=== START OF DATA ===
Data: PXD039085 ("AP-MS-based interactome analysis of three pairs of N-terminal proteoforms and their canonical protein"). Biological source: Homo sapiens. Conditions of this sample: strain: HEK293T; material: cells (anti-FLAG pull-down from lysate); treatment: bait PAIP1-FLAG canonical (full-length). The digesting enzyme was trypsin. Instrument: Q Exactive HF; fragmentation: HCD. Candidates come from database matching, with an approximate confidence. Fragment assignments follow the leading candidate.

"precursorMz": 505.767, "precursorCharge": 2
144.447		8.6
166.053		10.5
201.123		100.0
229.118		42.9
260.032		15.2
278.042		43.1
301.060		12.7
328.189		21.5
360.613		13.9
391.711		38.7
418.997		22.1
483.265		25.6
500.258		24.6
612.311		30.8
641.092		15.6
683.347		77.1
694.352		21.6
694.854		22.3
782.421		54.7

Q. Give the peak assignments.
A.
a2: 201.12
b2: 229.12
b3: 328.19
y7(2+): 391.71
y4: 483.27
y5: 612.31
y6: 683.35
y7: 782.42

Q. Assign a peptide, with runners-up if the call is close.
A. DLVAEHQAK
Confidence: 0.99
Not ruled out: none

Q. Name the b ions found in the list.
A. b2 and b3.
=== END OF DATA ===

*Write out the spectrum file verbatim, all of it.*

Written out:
Data: PXD039085 ("AP-MS-based interactome analysis of three pairs of N-terminal proteoforms and their canonical protein"). Biological source: Homo sapiens. Conditions of this sample: strain: HEK293T; material: cells (anti-FLAG pull-down from lysate); treatment: bait PAIP1-FLAG canonical (full-length). The digesting enzyme was trypsin. Instrument: Q Exactive HF; fragmentation: HCD. Candidates come from database matching, with an approximate confidence. Fragment assignments follow the leading candidate.

"precursorMz": 505.767, "precursorCharge": 2
144.447		8.6
166.053		10.5
201.123		100.0
229.118		42.9
260.032		15.2
278.042		43.1
301.060		12.7
328.189		21.5
360.613		13.9
391.711		38.7
418.997		22.1
483.265		25.6
500.258		24.6
612.311		30.8
641.092		15.6
683.347		77.1
694.352		21.6
694.854		22.3
782.421		54.7

Q. Give the peak assignments.
A.
a2: 201.12
b2: 229.12
b3: 328.19
y7(2+): 391.71
y4: 483.27
y5: 612.31
y6: 683.35
y7: 782.42

Q. Assign a peptide, with runners-up if the call is close.
A. DLVAEHQAK
Confidence: 0.99
Not ruled out: none

Q. Name the b ions found in the list.
A. b2 and b3.